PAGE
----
Does Democracy Die in Darkness? An Examination of the Relationship between Local Newspaper Health and Municipal Politics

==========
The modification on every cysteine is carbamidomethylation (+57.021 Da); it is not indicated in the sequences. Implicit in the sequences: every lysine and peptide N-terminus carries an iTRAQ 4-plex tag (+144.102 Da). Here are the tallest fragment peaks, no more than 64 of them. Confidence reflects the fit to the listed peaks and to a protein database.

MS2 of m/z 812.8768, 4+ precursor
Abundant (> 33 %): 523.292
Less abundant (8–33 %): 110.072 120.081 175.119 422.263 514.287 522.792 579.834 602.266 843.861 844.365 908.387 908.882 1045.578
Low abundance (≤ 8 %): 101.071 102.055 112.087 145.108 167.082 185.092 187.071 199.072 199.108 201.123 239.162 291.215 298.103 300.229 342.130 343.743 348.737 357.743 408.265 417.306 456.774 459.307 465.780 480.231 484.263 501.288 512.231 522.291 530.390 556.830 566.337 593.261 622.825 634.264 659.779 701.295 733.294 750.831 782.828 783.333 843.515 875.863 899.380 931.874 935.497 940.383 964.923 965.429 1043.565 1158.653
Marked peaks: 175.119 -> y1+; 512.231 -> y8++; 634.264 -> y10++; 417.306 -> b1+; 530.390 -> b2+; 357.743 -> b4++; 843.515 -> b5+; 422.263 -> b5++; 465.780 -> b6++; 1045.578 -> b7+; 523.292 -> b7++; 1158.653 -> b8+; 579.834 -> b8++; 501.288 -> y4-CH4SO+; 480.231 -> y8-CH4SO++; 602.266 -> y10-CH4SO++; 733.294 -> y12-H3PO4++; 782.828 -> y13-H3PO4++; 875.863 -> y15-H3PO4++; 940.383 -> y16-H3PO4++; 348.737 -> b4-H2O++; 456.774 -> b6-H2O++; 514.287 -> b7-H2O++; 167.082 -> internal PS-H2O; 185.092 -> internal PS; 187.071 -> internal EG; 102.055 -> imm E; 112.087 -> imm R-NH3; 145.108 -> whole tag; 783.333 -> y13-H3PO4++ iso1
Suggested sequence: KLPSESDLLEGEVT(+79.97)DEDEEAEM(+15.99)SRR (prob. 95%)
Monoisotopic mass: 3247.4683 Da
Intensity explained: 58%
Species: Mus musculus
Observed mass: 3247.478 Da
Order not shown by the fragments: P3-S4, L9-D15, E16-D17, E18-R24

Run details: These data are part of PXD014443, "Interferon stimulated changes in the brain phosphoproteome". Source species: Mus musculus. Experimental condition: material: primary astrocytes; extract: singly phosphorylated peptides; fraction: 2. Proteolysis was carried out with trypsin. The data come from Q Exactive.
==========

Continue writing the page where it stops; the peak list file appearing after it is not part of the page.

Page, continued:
Voter turnout, a key marker of democratic health, varies significantly between Canadian municipalities (Breux, Couture & Koop, 2017; Nakhaie, 2006). Few studies have examined municipal turnout in Canada, but those that have (e.g., Breux et al., 2017; Cutler & Matthews, 2005) overlook the role of local media. This quantitative, cross-sectional study fills a gap in the literature by determining the impact of local newspaper health on turnout in a unique dataset of 233 populous Canadian municipalities. This study focuses on print newspapers over other local media, as they are at high risk of closure (Lindgren, Corbet & Hodson, 2017) despite being primary producers of “watchdog” or accountability journalism (Nielsen, 2015). In an OLS multivariate linear regression, this study finds a significant positive correlation between turnout and (1) the total number of newspapers per municipal population and (2) the publication frequency of the largest newspaper in a municipality.